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Jet Lag (desynchronosis)

Long-distance travel in which humans cross several time zones in a short time can cause what is commonly known as jet lag, also called rapid time zone change syndrome or desynchronosis. It's a result of your internal body clock being out of sync with the day-night cycle at your destination. Long-distance travel in which humans cross several time zones in a short time can cause what is commonly known as jet lag, also called rapid time zone change syndrome or desynchronosis. This condition results from your circadian rhythm — your internal clock, which is attuned to the day-night cycle at your departure location — being out of sync with the day-night cycle at your destination with little or no time to adjust.

Jet lag primarily affects air travelers because of the greater distances and time zones covered in a relatively short time. Boaters may have some difficulty with this condition if they do not make regular accommodations as they travel across the globe.
Feeling sleepy, hungry and alert at the wrong times are common symptoms of jet lag, which may affect your social life and your ability to work, exercise or sleep. Fortunately, your internal clock will synchronize with your new environment within a few days. The more times zones you cross, the more intense your symptoms are likely to be and the longer they will take to diminish.A few days to a week before your departure, try to gradually move your bedtime to what it will be at your destination — i.e., if you are traveling east, where night comes sooner than at your departure location, go to bed one hour earlier than you usually would for as many days as the number of time zones you will travel through. To make it easier to fall asleep early, avoid coffee, tea, chocolate, alcohol and exercise for three to four hours before your new bedtime. Then wake up earlier in the morning and try to catch some sunshine to help your body's internal rhythm adjust. If you are traveling west, you should do the reverse routine — gradually go to bed and wake up later in the days leading up to your departure. Jet lag may be exacerbated by poor sleep during an overnight flight. Falling asleep on a plane can be difficult for several reasons. During sleep, your body temperature falls, and the activity of some hormones changes. This process usually occurs at a similar time every day, prompted by changes in surrounding light and noise. With the onset of darkness, the pineal gland in the brain starts to secrete melatonin, known as the "hormone of darkness." Melatonin helps the body fall asleep and stay asleep, but it is not strong enough to do so on its own.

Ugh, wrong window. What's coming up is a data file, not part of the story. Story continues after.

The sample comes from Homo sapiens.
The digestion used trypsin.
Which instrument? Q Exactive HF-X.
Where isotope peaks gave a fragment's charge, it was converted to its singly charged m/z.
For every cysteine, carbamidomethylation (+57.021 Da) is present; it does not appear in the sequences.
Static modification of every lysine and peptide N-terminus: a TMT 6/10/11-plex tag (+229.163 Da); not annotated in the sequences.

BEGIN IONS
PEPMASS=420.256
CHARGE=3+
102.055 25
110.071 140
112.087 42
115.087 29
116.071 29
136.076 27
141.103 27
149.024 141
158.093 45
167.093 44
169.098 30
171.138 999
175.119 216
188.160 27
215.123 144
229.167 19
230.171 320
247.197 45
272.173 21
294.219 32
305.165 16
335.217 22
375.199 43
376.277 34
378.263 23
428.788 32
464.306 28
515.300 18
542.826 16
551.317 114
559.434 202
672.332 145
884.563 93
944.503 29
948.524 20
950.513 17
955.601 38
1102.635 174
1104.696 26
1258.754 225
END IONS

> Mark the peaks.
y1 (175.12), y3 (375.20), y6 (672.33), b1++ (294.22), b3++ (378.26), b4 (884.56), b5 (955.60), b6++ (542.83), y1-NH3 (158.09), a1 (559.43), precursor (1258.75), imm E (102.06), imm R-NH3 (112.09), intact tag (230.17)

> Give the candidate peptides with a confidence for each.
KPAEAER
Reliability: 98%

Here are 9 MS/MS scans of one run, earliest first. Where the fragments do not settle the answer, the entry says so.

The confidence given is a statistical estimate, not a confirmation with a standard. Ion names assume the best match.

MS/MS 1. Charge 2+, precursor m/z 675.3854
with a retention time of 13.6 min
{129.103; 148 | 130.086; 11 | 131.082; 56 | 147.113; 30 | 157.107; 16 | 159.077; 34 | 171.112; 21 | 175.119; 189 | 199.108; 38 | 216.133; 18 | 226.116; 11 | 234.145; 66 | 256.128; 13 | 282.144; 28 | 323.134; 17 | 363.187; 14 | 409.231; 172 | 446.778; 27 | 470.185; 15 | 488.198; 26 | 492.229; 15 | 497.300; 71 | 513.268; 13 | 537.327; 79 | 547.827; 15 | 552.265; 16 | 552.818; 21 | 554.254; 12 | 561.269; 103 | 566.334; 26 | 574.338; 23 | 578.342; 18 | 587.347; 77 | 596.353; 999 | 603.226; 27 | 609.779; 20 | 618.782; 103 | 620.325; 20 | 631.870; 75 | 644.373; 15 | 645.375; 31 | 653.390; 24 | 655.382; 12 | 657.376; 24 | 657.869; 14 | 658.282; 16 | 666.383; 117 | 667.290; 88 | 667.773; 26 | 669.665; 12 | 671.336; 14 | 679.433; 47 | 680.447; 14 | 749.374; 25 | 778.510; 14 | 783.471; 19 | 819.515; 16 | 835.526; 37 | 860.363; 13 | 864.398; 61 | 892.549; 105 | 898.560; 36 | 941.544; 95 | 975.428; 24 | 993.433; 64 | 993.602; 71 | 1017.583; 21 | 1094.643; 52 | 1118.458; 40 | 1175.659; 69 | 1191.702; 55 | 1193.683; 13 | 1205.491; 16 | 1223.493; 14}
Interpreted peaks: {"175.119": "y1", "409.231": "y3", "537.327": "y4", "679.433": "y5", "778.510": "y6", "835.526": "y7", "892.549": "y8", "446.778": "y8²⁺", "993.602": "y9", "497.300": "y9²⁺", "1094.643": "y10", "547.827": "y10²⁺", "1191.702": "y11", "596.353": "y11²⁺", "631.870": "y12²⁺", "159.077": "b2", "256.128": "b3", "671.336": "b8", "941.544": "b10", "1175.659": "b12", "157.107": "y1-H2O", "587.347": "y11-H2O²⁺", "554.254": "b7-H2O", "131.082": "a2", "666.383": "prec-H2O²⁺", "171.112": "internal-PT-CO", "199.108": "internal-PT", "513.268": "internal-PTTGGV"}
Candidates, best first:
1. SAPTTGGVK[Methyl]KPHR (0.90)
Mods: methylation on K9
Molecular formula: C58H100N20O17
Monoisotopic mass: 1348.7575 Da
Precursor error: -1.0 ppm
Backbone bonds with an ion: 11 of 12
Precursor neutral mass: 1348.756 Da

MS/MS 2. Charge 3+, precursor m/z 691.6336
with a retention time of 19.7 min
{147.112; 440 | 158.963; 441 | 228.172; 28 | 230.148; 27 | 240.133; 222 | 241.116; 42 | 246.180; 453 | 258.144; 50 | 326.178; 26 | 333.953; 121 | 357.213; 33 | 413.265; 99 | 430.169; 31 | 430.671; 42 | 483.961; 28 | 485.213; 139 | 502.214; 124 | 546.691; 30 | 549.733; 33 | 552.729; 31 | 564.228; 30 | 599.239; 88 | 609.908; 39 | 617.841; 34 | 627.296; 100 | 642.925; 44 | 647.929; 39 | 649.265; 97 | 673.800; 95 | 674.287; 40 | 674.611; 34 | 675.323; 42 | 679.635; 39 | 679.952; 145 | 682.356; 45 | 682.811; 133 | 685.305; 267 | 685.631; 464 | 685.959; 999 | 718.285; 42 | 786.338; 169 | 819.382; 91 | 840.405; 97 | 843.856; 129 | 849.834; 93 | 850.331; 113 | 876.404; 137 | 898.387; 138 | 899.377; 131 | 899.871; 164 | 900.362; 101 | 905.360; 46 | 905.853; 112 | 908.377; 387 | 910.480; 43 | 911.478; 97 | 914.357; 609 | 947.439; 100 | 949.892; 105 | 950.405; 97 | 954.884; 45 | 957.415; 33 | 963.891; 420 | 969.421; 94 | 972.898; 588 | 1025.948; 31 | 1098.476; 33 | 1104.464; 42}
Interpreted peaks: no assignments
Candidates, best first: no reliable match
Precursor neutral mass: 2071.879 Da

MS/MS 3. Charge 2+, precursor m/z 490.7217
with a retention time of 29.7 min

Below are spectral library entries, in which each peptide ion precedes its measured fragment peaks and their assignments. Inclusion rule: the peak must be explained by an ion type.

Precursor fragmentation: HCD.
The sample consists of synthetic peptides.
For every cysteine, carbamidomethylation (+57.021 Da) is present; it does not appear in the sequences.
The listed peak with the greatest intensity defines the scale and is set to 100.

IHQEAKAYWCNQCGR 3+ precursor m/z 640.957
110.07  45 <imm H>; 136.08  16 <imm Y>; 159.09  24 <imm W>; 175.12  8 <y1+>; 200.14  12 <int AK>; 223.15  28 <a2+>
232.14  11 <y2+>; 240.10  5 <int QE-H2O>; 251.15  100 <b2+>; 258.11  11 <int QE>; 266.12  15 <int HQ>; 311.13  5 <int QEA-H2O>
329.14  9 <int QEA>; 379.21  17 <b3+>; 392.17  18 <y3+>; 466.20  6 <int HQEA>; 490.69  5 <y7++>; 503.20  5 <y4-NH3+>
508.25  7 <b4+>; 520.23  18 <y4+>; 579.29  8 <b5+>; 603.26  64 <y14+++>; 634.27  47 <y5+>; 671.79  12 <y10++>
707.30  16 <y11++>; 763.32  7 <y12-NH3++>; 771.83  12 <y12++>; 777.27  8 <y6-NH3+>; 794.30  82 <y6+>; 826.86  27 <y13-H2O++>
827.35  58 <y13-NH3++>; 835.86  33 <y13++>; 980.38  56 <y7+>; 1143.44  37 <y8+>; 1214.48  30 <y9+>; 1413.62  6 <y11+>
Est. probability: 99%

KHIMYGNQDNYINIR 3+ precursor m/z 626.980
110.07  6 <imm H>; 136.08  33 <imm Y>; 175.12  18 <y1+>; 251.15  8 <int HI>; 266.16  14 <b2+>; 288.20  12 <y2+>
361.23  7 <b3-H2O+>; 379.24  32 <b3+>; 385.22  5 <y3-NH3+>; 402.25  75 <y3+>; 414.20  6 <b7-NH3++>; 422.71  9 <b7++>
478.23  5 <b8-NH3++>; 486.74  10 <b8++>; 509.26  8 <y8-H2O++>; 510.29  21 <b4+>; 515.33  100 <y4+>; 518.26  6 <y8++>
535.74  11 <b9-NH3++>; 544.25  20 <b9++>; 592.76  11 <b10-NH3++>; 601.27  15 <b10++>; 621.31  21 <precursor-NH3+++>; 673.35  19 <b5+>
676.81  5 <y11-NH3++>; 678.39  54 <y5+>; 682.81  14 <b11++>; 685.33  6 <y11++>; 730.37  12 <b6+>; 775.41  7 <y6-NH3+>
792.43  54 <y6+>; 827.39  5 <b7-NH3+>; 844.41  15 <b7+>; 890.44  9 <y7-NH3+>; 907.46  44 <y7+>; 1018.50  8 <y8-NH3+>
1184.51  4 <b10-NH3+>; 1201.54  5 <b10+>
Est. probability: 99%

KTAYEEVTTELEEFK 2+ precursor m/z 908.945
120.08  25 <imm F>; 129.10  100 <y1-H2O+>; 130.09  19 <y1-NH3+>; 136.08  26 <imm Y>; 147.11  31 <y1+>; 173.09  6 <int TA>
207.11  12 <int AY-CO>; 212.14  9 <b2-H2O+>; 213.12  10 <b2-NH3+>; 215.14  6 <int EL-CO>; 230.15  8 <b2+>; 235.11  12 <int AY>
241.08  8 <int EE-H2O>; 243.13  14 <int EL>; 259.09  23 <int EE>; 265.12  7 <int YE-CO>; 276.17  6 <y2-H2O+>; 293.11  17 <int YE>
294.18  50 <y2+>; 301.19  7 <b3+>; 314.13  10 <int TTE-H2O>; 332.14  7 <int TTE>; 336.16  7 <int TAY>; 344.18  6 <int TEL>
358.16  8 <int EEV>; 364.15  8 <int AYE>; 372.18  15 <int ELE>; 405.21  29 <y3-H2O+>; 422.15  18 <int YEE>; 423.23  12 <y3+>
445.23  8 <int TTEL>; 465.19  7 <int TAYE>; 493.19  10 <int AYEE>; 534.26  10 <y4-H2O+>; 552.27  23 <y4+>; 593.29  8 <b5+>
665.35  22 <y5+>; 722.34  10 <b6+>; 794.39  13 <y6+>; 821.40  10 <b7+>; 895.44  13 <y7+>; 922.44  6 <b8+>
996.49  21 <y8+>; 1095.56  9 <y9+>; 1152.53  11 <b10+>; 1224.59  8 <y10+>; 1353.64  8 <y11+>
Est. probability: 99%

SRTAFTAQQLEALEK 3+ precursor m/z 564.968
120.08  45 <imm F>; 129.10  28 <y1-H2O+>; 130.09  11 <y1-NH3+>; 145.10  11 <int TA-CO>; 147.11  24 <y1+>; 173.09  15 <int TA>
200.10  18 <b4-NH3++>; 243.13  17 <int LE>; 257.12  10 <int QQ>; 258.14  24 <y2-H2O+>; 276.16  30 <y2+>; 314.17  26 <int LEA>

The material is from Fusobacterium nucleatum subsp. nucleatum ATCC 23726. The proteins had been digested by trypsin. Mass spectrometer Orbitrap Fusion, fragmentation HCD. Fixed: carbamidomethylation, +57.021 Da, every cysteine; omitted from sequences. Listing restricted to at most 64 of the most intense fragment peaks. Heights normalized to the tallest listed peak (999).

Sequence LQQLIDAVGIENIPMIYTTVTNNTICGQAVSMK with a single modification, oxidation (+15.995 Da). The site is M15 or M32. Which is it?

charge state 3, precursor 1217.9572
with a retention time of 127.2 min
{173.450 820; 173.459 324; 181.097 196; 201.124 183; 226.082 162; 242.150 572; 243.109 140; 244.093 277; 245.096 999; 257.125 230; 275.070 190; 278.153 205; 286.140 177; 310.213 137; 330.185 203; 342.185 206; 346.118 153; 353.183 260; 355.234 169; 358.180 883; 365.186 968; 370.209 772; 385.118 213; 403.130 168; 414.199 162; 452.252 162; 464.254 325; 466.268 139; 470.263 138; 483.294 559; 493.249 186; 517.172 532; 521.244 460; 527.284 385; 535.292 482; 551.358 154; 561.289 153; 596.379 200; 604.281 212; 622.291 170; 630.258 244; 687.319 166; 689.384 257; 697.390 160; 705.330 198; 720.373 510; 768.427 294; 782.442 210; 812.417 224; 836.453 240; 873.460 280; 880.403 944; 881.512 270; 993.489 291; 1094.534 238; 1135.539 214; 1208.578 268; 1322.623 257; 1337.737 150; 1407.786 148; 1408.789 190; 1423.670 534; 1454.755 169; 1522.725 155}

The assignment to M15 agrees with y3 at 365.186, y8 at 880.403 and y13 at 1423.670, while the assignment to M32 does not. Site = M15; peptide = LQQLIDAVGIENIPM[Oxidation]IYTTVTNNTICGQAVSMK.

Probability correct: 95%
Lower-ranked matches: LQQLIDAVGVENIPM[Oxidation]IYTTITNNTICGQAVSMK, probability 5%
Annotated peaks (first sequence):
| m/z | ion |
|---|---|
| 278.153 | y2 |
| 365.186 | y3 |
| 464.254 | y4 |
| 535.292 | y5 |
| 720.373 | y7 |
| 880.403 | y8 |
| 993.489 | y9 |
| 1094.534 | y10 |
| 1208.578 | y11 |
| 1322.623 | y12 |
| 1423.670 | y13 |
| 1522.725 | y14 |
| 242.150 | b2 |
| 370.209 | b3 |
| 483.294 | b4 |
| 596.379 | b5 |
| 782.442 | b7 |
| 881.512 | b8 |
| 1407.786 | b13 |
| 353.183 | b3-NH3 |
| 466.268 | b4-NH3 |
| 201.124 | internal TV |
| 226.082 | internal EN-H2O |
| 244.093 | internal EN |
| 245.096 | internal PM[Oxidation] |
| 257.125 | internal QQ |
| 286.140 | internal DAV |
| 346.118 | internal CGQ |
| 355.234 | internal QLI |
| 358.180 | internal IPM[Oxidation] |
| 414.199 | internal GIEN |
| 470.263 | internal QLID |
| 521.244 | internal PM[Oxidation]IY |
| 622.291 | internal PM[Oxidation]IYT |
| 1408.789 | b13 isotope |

To sleep well during a flight, it is important to avoid excessive consumption of caffeine and alcohol. Caffeine may prevent you from falling asleep, and alcohol will prevent you from staying asleep and experiencing normal restorative stages of sleep. The use of earplugs and an eye mask to reduce noise and mimic darkness may also help.If these measures are not sufficient, try taking between 0.3 mg and 1.0 mg of melatonin 30 minutes before your bedtime. Upon arrival at your destination, stay active during daylight hours, and go to bed in the evening at your usual time. You might also consider taking melatonin before your bedtime for the ?rst few days at your destination. In the morning, going out in the sunlight will help your circadian rhythm adjust. If weather prohibits exposure to sunshine or if you are traveling from a summer climate to a winter one, try to start your morning with exercise at a gym or swimming pool.About Melatonin
Classifed as a food supplement, melatonin is available without a prescription and is not regulated by the U.S. Food and Drug Administration (FDA). The amount of active hormone in one dose may vary slightly from what is declared on the box, and response to melatonin varies individually. Excessive melatonin may interfere with your sleep. Avoid taking more than 3.0 mg at once, as too much melatonin can cause headaches, nausea, dizziness or irritability.

Considered nonaddictive and safe for short-term use, melatonin can interact with certain medications, however, including anticoagulants, immune suppressants, diabetes medications and birth-control pills. If you have any health conditions, check with your doctor before using melatonin.

Refrain from activities that require alertness — such as driving, boating or diving — for four to five hours after taking melatonin.

Observe members of a boat crew for evidence of drowsiness and jet lag, as its effects will be cumulative if not addressed. Just one crew member's impairment can result in increased burdens and fatigue on a small crew. If the conditions are left undetected, an impaired watchstander can have catastrophic consequences for the boat.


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